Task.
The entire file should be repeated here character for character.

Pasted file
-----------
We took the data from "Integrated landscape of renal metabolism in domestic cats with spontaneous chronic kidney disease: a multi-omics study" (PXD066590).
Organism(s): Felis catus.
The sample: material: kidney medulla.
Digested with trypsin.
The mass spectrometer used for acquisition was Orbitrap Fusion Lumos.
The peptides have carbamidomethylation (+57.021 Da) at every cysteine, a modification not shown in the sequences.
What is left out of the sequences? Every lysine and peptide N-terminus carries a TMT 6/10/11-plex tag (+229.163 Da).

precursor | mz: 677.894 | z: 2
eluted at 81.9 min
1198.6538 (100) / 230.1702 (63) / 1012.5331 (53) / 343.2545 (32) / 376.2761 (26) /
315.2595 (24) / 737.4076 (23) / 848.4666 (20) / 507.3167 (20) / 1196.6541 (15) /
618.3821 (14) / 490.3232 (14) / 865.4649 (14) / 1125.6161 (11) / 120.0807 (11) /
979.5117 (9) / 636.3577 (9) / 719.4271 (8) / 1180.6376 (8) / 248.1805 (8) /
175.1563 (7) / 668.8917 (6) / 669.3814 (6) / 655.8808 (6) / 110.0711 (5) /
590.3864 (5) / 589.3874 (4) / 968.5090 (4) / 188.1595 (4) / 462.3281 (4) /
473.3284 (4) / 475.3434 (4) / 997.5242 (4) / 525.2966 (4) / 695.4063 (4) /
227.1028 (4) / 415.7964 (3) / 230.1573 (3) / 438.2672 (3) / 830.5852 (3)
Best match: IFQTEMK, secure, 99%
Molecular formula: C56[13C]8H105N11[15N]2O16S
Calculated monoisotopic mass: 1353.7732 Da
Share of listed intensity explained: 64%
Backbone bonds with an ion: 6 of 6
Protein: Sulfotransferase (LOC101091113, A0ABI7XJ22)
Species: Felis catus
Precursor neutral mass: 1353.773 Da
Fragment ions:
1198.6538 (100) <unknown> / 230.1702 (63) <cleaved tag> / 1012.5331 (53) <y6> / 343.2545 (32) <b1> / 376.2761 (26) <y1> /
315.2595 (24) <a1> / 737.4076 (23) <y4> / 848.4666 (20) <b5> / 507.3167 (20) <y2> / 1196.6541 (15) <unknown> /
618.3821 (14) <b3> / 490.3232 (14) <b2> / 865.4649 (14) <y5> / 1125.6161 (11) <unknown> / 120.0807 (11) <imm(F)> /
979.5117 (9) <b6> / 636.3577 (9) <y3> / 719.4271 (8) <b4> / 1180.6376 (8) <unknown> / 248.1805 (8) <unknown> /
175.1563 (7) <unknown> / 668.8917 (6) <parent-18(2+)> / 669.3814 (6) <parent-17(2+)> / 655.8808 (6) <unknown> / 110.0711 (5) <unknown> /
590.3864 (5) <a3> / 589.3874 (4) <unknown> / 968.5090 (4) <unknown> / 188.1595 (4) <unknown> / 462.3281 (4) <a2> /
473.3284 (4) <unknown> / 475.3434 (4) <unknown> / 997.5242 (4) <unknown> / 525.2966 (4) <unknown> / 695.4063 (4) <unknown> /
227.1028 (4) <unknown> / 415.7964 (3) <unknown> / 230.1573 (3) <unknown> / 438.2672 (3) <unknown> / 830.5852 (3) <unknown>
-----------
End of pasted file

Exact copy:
We took the data from "Integrated landscape of renal metabolism in domestic cats with spontaneous chronic kidney disease: a multi-omics study" (PXD066590).
Organism(s): Felis catus.
The sample: material: kidney medulla.
Digested with trypsin.
The mass spectrometer used for acquisition was Orbitrap Fusion Lumos.
The peptides have carbamidomethylation (+57.021 Da) at every cysteine, a modification not shown in the sequences.
What is left out of the sequences? Every lysine and peptide N-terminus carries a TMT 6/10/11-plex tag (+229.163 Da).

precursor | mz: 677.894 | z: 2
eluted at 81.9 min
1198.6538 (100) / 230.1702 (63) / 1012.5331 (53) / 343.2545 (32) / 376.2761 (26) /
315.2595 (24) / 737.4076 (23) / 848.4666 (20) / 507.3167 (20) / 1196.6541 (15) /
618.3821 (14) / 490.3232 (14) / 865.4649 (14) / 1125.6161 (11) / 120.0807 (11) /
979.5117 (9) / 636.3577 (9) / 719.4271 (8) / 1180.6376 (8) / 248.1805 (8) /
175.1563 (7) / 668.8917 (6) / 669.3814 (6) / 655.8808 (6) / 110.0711 (5) /
590.3864 (5) / 589.3874 (4) / 968.5090 (4) / 188.1595 (4) / 462.3281 (4) /
473.3284 (4) / 475.3434 (4) / 997.5242 (4) / 525.2966 (4) / 695.4063 (4) /
227.1028 (4) / 415.7964 (3) / 230.1573 (3) / 438.2672 (3) / 830.5852 (3)
Best match: IFQTEMK, secure, 99%
Molecular formula: C56[13C]8H105N11[15N]2O16S
Calculated monoisotopic mass: 1353.7732 Da
Share of listed intensity explained: 64%
Backbone bonds with an ion: 6 of 6
Protein: Sulfotransferase (LOC101091113, A0ABI7XJ22)
Species: Felis catus
Precursor neutral mass: 1353.773 Da
Fragment ions:
1198.6538 (100) <unknown> / 230.1702 (63) <cleaved tag> / 1012.5331 (53) <y6> / 343.2545 (32) <b1> / 376.2761 (26) <y1> /
315.2595 (24) <a1> / 737.4076 (23) <y4> / 848.4666 (20) <b5> / 507.3167 (20) <y2> / 1196.6541 (15) <unknown> /
618.3821 (14) <b3> / 490.3232 (14) <b2> / 865.4649 (14) <y5> / 1125.6161 (11) <unknown> / 120.0807 (11) <imm(F)> /
979.5117 (9) <b6> / 636.3577 (9) <y3> / 719.4271 (8) <b4> / 1180.6376 (8) <unknown> / 248.1805 (8) <unknown> /
175.1563 (7) <unknown> / 668.8917 (6) <parent-18(2+)> / 669.3814 (6) <parent-17(2+)> / 655.8808 (6) <unknown> / 110.0711 (5) <unknown> /
590.3864 (5) <a3> / 589.3874 (4) <unknown> / 968.5090 (4) <unknown> / 188.1595 (4) <unknown> / 462.3281 (4) <a2> /
473.3284 (4) <unknown> / 475.3434 (4) <unknown> / 997.5242 (4) <unknown> / 525.2966 (4) <unknown> / 695.4063 (4) <unknown> /
227.1028 (4) <unknown> / 415.7964 (3) <unknown> / 230.1573 (3) <unknown> / 438.2672 (3) <unknown> / 830.5852 (3) <unknown>